I believe that everyone has a story to tell. But is everyone a storyteller? Find out in this guest post by James Vescovi as he recounts how he wrote his foodie memoir Eat Now, Talk Later. Welcome, James!
Don’t believe you’re a born storyteller? Read on.
by James Vescovi
I once took a New York City cab ride with a driver who grew up with my mother. My father once gave a ride to an elderly woman in Italy to discover that, 60 years earlier, she ‘d been one of his father’s girlfriends.
People ask me, “Where does your family find these stories? And how did you come up with the stories in your new book Eat Now; Talk Later: 52 True Tales of Family, Feasting and the American Dream?”
My response is, “We don’t come up with them. We simply keep our eyes open in the same way a radar detects approaching planes.”
There’s nothing special about this “radar” of ours. It isn’t a gift handed down by the gods. Truth is, all humans have this radar system if they simply turned it on. In our day-to-day existence, we have words, signals, and images, and information coming at us all the time, but how do we find stories amongst all that white noise?
It’s easier than you think. In fact, there’s no need to really hunt for stories. If your radar is on, they reveal themselves.
(Image courtesy James Vescovi)
It’s that simple. And there’s more good news.
Stories are not always born by amazing events. In fact, an experience that might, at first, seem mundane and uninteresting often contains a story. Here’s a brief story that appears in my book. It almost passed me by because, at face value, it’s really about nothing terribly important. It’s called “The Ring.” My grandmother, Desolina, had an eagle’s eye. She could spot a fresh shaving nick from across a room. If you came in with a Band-Aid on your elbow, she wanted full details about the mishap. She took note of unbuttoned collars, crooked socks, and torn fingernails.
My wife, Gina, once visited Desolina without her wedding ring. The weather was hot and humid, and the ring was giving her a rash. As Gina sat down to lunch, Desolina asked her, “Dov'é il tuo anello?" “Where’s your ring?”
The implication was clear: It was improper for a married woman to be seen without her wedding band.
Embarrassed, Gina lied: “I forgot to put it on this morning,” My grandmother ladled out the tortellini, then turned to Gina and asked, “Did you forget to eat breakfast this morning?”
“No,” Gina said.
“Allora, domani, non scordati l’anello,” she said. “Good. Tomorrow, don’t forget the ring.”
How does this work as a memorable story?
1. It shows something unique about Desolina; she was old-fashioned, having grown up in a time when women wore their wedding rings come hell or high water;
2. It also shows something rare about Desolina; she had this ability to see things most people would miss—like a shaving nick or a missing wedding ring;
3. Finally, there’s humor—peasant humor. Desolina only went up to the third grade because she had to leave school to work on her family’s farm. Yet, the logic she uses in scolding Gina is fairly sophisticated because it’s indirect. She doesn’t say, “Do you want people to think you’re a loose woman?! Wear that ring!” Rather, she asks her, “Did you forget to eat breakfast?” No? Well, neither should you forget to put on your ring, the idea being that, in her world, bodily sustenance is as important as one’s reputation.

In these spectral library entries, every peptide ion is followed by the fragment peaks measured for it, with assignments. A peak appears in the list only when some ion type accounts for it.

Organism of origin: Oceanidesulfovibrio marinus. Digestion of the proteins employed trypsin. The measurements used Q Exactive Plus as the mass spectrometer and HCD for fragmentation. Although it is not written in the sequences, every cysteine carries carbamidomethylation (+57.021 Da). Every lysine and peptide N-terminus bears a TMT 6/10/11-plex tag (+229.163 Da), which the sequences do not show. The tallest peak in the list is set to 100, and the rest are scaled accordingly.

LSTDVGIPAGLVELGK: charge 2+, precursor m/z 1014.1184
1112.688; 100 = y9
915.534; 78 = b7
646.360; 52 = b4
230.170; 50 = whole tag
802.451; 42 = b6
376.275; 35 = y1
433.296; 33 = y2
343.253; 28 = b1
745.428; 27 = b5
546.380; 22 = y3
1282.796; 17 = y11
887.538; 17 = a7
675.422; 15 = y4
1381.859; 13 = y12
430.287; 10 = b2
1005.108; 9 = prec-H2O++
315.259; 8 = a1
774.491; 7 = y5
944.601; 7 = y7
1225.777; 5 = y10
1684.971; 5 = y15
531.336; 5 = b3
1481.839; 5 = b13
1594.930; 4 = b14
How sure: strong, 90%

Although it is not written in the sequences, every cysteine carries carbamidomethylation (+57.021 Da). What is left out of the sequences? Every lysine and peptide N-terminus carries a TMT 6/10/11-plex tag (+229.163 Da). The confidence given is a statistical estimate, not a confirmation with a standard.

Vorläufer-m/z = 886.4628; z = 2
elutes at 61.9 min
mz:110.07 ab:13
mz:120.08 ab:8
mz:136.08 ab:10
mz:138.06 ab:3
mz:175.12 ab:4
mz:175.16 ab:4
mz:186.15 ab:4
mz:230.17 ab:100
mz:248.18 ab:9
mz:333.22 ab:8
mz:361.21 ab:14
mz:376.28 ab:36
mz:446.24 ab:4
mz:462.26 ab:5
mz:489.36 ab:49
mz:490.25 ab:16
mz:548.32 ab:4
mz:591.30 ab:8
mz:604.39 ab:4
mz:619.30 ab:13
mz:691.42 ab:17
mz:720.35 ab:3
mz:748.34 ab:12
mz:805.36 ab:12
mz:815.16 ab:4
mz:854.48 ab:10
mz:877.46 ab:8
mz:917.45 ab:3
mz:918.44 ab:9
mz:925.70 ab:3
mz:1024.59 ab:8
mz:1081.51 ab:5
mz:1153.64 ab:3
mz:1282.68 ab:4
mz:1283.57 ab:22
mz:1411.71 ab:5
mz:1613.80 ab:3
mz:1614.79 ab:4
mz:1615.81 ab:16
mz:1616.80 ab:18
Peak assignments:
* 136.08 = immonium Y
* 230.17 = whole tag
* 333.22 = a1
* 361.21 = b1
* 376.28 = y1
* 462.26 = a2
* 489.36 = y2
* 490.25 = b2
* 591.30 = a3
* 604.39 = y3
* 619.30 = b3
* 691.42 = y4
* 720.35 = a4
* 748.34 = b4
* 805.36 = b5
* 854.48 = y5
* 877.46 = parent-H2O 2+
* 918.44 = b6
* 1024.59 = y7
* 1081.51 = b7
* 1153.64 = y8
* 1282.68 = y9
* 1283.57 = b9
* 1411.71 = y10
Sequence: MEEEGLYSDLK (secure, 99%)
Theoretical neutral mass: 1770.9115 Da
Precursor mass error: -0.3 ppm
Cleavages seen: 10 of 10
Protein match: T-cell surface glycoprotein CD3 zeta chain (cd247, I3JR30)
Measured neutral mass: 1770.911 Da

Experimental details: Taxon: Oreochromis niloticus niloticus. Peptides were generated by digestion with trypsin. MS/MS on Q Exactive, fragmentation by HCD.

You don’t need to have climbed Mt. Everest to have a good story to tell. Simply turn on your radar.
You’ll soon see you have stories to tell.
About James Vescovi
The USS Essex and the Birth of the America Navy (1999), which sold 13,000 copies, and Eat Now; Talk Later: 52 True Tales of Family,Feasting and the American Experience (2014), a collection of stories about his eccentric grandparents (www.eatnowtalklater.com).
Connect with James on Facebook.
Synopsis of Eat Now Talk Later by James Vescovi: Prepare yourself for a feast consumed in delicious bites. This collection of stories can be read before bed, on a lunch hour, or waiting in line. They can even be shared with friends who complain they have enough to read. Together they ask the question, "How do you make modern life run smoothly for parents or grandparents who grew up in an era when oxen were used for plowing, children left school after third grade to tend chickens, and meat was eaten only twice a year? When Tony and Desolina Vescovi arrived in America, they collided with the 20th century. Born around 1900, they were stumped by telephones, banks, fast food, TV wrestling, and supermarkets. It was up to their only child, a son, to serve as their shepherd, and it wasn't easy For example, how to explain that his job was taking him and his family 700 miles away when, in their day, sons stayed put to work the family farm? Or that it wasn't wise to hide $10,000 in the bedroom? Or that the ice cream they just tried and enjoyed is called 'Chubby Hubby'? This collection of 52 bite-size stories offers a twist on the American immigrant tale and is a testament to love, loyalty, and frequent half-truths.